WILL’s fifth edition of Apples to Apples once again reports the valuable alternative of school choice in Wisconsin
The News: The Wisconsin Institute for Law & Liberty (WILL) issued its fifth edition of the Apples to Apples report, an assessment of the state of education in Wisconsin. After a two-year pause due to COVID, the policy report resumed last year and now continues with data from the 2021-22 school year.
In this report, we take a comprehensive look at Wisconsin’s schools by assessing outcomes on a level playing field, while taking into account student characteristics. Unlike last year’s report, much of the school year studied was conducted under “normal” circumstances—in person, with far fewer virtual learning days. Consequently, this year’s report paints a clearer picture of where education stands in the Badger State: that school choice options continue to provide a significant performance advantage for Wisconsin students.
What is Apples to Apples? WILL’s annual Apples to Apples report puts Wisconsin’s schools on a level playing field, determining if public, charter, or private voucher schools are educating students best. Demographic factors historically play a large role in student performance; and taking these factors into account gives an honest assessment of how schools—and school sectors—are performing.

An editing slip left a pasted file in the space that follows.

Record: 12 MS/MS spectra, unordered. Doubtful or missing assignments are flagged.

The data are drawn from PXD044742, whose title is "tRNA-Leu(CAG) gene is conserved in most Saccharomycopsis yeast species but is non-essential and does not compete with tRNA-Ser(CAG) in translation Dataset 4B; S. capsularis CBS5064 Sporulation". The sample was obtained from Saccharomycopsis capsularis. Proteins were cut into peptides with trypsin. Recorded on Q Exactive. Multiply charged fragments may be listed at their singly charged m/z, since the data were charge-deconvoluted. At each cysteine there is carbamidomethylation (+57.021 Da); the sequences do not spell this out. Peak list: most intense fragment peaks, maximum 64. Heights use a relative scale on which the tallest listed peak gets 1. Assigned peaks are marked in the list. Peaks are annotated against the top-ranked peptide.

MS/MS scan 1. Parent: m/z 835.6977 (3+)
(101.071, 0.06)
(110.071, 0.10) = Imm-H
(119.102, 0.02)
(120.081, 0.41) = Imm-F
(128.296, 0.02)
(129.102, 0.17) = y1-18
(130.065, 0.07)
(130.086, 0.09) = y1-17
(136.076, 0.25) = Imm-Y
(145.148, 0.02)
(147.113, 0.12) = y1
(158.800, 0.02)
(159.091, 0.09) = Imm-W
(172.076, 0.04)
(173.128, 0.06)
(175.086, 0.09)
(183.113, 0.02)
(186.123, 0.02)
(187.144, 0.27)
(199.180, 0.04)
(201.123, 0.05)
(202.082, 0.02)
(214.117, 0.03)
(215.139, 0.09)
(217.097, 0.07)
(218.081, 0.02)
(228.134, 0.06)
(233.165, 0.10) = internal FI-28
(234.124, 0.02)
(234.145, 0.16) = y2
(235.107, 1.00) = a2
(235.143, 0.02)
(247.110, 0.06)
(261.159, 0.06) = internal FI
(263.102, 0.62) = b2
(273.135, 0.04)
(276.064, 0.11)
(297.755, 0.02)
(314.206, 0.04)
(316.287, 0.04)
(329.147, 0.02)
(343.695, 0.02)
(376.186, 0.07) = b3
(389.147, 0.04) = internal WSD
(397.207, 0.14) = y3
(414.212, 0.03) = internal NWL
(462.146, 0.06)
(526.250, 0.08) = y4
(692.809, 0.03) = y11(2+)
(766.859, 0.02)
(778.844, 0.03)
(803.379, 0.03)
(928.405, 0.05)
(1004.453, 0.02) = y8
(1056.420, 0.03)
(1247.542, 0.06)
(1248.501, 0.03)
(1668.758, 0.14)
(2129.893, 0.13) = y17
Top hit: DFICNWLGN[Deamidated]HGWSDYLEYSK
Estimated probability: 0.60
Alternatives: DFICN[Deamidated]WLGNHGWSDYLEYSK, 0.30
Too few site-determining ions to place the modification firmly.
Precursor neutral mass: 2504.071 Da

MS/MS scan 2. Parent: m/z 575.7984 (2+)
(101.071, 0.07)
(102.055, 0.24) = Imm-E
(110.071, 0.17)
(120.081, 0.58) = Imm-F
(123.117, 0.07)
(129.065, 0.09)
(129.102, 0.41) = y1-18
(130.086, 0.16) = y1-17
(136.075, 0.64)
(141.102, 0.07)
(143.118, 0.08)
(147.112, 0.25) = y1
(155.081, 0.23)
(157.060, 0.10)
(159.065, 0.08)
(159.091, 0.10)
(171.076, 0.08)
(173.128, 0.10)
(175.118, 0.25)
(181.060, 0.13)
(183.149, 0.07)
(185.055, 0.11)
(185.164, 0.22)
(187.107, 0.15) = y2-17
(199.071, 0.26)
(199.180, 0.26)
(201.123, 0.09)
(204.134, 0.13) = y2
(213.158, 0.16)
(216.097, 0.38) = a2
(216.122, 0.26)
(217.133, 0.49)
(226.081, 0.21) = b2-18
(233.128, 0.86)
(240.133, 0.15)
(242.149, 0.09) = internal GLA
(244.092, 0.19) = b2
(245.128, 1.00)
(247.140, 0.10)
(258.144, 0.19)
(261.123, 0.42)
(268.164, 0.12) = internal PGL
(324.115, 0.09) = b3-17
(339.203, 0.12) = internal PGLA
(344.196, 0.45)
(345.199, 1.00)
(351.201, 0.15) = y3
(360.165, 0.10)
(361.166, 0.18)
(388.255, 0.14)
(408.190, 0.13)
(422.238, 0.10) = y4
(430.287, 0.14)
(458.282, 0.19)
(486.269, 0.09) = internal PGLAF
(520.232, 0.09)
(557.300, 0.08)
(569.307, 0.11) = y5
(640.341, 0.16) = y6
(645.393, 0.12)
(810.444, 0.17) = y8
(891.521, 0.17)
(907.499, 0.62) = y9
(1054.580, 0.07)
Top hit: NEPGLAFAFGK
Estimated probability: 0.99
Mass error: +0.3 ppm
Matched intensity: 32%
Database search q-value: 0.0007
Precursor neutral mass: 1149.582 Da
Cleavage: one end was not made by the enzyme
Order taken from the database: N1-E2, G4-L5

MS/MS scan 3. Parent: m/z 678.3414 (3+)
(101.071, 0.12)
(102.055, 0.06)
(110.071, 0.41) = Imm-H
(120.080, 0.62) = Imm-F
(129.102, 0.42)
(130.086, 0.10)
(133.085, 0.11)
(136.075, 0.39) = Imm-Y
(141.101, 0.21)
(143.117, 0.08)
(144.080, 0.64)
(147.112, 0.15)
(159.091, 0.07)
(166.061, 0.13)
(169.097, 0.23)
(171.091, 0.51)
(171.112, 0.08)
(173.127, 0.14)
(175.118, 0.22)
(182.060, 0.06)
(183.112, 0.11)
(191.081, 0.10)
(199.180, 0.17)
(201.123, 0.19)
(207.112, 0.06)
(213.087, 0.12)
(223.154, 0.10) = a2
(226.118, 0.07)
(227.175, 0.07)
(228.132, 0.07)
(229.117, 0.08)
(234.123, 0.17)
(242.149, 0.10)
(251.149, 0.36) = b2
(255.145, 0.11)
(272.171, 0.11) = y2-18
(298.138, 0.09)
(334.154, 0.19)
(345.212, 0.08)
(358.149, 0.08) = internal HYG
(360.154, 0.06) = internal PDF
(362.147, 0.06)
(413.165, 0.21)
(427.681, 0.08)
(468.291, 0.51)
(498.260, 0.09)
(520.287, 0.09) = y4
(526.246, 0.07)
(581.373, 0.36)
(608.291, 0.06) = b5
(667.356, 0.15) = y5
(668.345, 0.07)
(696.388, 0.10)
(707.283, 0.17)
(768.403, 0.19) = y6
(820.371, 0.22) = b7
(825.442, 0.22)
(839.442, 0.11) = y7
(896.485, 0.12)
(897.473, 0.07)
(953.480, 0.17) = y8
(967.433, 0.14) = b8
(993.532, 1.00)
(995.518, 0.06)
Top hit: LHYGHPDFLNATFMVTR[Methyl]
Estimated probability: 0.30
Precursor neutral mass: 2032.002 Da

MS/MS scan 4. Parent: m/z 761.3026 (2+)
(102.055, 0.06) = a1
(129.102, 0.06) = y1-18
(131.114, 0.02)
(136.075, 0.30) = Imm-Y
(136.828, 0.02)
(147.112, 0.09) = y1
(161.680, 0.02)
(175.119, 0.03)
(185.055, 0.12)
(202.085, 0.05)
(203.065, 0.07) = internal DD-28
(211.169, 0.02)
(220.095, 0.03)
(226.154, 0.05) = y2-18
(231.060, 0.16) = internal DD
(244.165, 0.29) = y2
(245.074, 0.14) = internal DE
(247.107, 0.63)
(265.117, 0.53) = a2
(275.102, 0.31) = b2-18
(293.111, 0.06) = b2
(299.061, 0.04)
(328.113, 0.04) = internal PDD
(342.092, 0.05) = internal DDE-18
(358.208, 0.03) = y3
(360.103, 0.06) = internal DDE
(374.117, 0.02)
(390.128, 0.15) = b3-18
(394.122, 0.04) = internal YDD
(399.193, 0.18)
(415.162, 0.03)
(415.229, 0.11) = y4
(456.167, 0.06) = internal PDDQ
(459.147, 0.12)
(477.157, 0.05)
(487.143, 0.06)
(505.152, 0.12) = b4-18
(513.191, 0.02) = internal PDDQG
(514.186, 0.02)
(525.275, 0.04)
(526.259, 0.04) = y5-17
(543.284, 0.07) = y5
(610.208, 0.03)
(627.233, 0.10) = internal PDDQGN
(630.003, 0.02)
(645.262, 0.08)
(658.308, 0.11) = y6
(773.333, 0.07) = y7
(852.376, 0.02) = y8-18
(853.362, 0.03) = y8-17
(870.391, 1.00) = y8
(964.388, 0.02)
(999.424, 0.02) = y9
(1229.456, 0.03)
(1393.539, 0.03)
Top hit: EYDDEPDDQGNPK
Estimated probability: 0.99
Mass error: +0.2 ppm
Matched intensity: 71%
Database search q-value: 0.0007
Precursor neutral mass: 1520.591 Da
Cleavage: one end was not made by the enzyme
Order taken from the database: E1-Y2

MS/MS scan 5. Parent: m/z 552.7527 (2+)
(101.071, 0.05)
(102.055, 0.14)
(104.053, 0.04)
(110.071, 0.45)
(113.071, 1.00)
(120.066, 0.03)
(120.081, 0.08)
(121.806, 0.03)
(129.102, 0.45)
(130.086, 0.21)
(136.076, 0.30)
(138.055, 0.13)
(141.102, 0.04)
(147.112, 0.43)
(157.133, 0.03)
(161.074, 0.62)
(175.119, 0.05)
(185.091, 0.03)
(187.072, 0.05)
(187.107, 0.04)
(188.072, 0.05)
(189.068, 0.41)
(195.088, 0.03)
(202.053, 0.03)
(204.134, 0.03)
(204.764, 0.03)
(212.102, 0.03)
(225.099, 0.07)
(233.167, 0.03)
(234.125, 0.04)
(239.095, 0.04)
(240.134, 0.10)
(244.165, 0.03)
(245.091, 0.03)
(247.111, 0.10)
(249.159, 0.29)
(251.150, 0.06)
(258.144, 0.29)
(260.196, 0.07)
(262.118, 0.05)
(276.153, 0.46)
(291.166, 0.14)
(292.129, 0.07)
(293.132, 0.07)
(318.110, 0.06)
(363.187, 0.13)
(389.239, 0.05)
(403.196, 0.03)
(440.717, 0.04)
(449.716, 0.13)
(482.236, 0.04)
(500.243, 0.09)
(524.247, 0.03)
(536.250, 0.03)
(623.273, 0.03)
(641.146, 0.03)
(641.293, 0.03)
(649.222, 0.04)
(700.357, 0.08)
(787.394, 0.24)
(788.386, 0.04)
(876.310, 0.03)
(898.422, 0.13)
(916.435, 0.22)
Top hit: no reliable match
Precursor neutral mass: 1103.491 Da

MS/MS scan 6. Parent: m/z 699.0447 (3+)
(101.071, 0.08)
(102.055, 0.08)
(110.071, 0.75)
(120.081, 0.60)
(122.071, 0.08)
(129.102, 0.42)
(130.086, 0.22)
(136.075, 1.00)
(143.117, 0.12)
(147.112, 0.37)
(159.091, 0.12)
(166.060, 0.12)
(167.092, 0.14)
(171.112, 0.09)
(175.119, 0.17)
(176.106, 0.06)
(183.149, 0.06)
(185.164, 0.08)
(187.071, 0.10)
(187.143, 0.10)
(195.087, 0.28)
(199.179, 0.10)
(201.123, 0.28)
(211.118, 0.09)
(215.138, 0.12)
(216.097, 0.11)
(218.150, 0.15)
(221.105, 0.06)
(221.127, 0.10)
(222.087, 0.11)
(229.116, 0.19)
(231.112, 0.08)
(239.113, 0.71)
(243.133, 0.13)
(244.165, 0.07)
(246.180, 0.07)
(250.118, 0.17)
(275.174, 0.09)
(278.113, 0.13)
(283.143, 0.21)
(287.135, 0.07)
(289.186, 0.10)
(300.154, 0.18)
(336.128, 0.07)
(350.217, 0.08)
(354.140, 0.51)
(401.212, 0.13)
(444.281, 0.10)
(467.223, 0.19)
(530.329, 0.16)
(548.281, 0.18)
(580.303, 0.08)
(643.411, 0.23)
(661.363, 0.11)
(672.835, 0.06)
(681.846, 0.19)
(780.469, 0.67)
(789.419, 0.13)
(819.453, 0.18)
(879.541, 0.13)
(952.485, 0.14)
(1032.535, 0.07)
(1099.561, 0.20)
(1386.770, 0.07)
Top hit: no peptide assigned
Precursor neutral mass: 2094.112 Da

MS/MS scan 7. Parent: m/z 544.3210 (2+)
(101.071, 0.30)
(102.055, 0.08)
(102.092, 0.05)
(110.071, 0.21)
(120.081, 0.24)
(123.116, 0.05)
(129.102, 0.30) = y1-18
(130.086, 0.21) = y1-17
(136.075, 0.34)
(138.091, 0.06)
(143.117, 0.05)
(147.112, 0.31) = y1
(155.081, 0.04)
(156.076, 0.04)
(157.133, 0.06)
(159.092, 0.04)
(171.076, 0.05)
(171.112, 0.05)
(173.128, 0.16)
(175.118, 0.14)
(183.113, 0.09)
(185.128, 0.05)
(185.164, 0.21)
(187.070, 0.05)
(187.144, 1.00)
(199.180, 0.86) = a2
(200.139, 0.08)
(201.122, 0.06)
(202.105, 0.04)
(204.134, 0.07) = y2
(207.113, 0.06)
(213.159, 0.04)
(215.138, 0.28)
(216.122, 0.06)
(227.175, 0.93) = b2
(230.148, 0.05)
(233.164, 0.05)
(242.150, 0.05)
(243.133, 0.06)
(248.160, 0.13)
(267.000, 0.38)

This report aims to incorporate these factors through rigorous and sophisticated statistical modeling, that controls for and assesses the impact of a number of student characteristics. The report has been updated to include data from the 2021-22 report cards, even though the state’s report card often fails to accurately record demographic factors.
Key Findings: When taken into account, the report finds that Wisconsin’s charter schools and private schools in the choice program are outperforming traditional public schools. This year’s report includes these four takeaways:
- Students in the state’s school choice programs continue to outperform their public-school peers. Proficiency rates in private choice schools were 8.1% higher in English/Language Arts (ELA) and 8.3% higher in math on average than proficiency rates in traditional public schools in Milwaukee. Proficiency rates were about 3.2% higher in ELA for students participating in school choice statewide than traditional public-school students, and 2.1% higher in math, on average.
- Charter school students in Milwaukee continue to outperform their public-school peers. Independent charter schools in Milwaukee had proficiency rates 3.7% higher in ELA and 4.6% higher in math on average than their traditional public-school peers. District charters saw 8.5% and 8.8% higher proficiency respectively in ELA and math respectively.
- Wisconsin continues to struggle with achievement gaps. Schools with more minority and low-income students have significantly lower proficiency than schools with fewer students in these categories.
- Proficiency remains well below pre-COVID levels. While math proficiency rebounded slightly, ELA proficiency continued to decline once non-participation on the test is accounted for. ELA proficiency is down 3.16% since 2019, while math proficiency is down 3.46%.
The Quote: WILL Research Director, Will Flanders, PhD, stated “It’s crystal clear that school choice continues to offer a valuable alternative for families, as students in the program outperform their public-school peers in both ELA and Math. As we celebrate School Choice Week, Wisconsinites have a lot to be proud of. But we also have a long way to go to ensure that educational options are available for everyone.”
- Apples to Apples: Assessing Wisconsin’s State of Education, January 25, 2023
Will Flanders, PHD